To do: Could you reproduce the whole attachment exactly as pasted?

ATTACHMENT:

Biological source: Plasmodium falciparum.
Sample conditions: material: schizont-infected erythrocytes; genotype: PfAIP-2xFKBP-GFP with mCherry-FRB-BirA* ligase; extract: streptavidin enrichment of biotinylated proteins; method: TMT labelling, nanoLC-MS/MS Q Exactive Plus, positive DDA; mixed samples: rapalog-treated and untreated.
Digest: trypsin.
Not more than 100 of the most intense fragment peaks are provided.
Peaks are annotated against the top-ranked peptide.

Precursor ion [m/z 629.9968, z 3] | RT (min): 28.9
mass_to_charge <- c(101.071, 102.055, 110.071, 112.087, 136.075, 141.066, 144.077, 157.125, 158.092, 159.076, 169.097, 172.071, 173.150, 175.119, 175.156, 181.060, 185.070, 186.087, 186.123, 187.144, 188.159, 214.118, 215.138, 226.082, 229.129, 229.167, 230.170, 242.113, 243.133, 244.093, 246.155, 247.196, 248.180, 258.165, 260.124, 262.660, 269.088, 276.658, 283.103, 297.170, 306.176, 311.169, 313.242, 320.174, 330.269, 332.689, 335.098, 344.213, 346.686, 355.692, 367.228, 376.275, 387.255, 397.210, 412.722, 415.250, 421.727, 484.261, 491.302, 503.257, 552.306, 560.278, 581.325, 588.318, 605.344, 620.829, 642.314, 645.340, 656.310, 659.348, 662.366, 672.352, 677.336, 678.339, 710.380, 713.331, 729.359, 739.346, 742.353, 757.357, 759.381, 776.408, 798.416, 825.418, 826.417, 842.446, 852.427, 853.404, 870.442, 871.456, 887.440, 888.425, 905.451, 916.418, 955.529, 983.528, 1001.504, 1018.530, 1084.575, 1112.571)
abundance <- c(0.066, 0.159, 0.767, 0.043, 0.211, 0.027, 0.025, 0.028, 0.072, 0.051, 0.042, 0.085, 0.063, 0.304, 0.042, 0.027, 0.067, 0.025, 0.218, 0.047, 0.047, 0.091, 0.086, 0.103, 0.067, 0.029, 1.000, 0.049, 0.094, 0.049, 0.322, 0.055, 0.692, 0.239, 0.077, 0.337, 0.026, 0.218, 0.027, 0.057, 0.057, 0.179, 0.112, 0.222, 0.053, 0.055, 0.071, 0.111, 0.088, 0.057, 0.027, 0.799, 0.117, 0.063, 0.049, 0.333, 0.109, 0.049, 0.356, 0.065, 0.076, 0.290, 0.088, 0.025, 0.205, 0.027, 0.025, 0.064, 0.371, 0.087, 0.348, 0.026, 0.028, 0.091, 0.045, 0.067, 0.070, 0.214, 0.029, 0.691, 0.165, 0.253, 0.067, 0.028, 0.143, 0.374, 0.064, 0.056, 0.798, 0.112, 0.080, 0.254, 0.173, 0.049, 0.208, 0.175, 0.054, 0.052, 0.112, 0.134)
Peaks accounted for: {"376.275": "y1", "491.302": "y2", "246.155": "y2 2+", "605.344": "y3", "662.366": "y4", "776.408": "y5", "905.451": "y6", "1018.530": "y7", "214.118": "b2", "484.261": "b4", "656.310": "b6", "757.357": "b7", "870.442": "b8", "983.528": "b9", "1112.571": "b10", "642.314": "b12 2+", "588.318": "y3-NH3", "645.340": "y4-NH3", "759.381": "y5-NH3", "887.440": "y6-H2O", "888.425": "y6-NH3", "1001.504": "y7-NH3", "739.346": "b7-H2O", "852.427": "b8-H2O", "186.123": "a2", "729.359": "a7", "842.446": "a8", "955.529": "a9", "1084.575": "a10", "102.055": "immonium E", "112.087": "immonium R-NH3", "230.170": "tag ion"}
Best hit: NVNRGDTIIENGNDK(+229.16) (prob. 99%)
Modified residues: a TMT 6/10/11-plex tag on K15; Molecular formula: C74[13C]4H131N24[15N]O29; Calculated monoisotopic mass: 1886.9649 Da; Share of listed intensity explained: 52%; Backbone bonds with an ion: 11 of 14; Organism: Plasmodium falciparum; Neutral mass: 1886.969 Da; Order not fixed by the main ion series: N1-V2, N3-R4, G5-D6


Biological source: Plasmodium falciparum.
Sample conditions: material: schizont-infected erythrocytes; genotype: PfAIP-2xFKBP-GFP with mCherry-FRB-BirA* ligase; extract: streptavidin enrichment of biotinylated proteins; method: TMT labelling, nanoLC-MS/MS Q Exactive Plus, positive DDA; mixed samples: rapalog-treated and untreated.
Digest: trypsin.
Not more than 100 of the most intense fragment peaks are provided.
Peaks are annotated against the top-ranked peptide.

Precursor ion [m/z 629.9968, z 3] | RT (min): 28.9
mass_to_charge <- c(101.071, 102.055, 110.071, 112.087, 136.075, 141.066, 144.077, 157.125, 158.092, 159.076, 169.097, 172.071, 173.150, 175.119, 175.156, 181.060, 185.070, 186.087, 186.123, 187.144, 188.159, 214.118, 215.138, 226.082, 229.129, 229.167, 230.170, 242.113, 243.133, 244.093, 246.155, 247.196, 248.180, 258.165, 260.124, 262.660, 269.088, 276.658, 283.103, 297.170, 306.176, 311.169, 313.242, 320.174, 330.269, 332.689, 335.098, 344.213, 346.686, 355.692, 367.228, 376.275, 387.255, 397.210, 412.722, 415.250, 421.727, 484.261, 491.302, 503.257, 552.306, 560.278, 581.325, 588.318, 605.344, 620.829, 642.314, 645.340, 656.310, 659.348, 662.366, 672.352, 677.336, 678.339, 710.380, 713.331, 729.359, 739.346, 742.353, 757.357, 759.381, 776.408, 798.416, 825.418, 826.417, 842.446, 852.427, 853.404, 870.442, 871.456, 887.440, 888.425, 905.451, 916.418, 955.529, 983.528, 1001.504, 1018.530, 1084.575, 1112.571)
abundance <- c(0.066, 0.159, 0.767, 0.043, 0.211, 0.027, 0.025, 0.028, 0.072, 0.051, 0.042, 0.085, 0.063, 0.304, 0.042, 0.027, 0.067, 0.025, 0.218, 0.047, 0.047, 0.091, 0.086, 0.103, 0.067, 0.029, 1.000, 0.049, 0.094, 0.049, 0.322, 0.055, 0.692, 0.239, 0.077, 0.337, 0.026, 0.218, 0.027, 0.057, 0.057, 0.179, 0.112, 0.222, 0.053, 0.055, 0.071, 0.111, 0.088, 0.057, 0.027, 0.799, 0.117, 0.063, 0.049, 0.333, 0.109, 0.049, 0.356, 0.065, 0.076, 0.290, 0.088, 0.025, 0.205, 0.027, 0.025, 0.064, 0.371, 0.087, 0.348, 0.026, 0.028, 0.091, 0.045, 0.067, 0.070, 0.214, 0.029, 0.691, 0.165, 0.253, 0.067, 0.028, 0.143, 0.374, 0.064, 0.056, 0.798, 0.112, 0.080, 0.254, 0.173, 0.049, 0.208, 0.175, 0.054, 0.052, 0.112, 0.134)
Peaks accounted for: {"376.275": "y1", "491.302": "y2", "246.155": "y2 2+", "605.344": "y3", "662.366": "y4", "776.408": "y5", "905.451": "y6", "1018.530": "y7", "214.118": "b2", "484.261": "b4", "656.310": "b6", "757.357": "b7", "870.442": "b8", "983.528": "b9", "1112.571": "b10", "642.314": "b12 2+", "588.318": "y3-NH3", "645.340": "y4-NH3", "759.381": "y5-NH3", "887.440": "y6-H2O", "888.425": "y6-NH3", "1001.504": "y7-NH3", "739.346": "b7-H2O", "852.427": "b8-H2O", "186.123": "a2", "729.359": "a7", "842.446": "a8", "955.529": "a9", "1084.575": "a10", "102.055": "immonium E", "112.087": "immonium R-NH3", "230.170": "tag ion"}
Best hit: NVNRGDTIIENGNDK(+229.16) (prob. 99%)
Modified residues: a TMT 6/10/11-plex tag on K15; Molecular formula: C74[13C]4H131N24[15N]O29; Calculated monoisotopic mass: 1886.9649 Da; Share of listed intensity explained: 52%; Backbone bonds with an ion: 11 of 14; Organism: Plasmodium falciparum; Neutral mass: 1886.969 Da; Order not fixed by the main ion series: N1-V2, N3-R4, G5-D6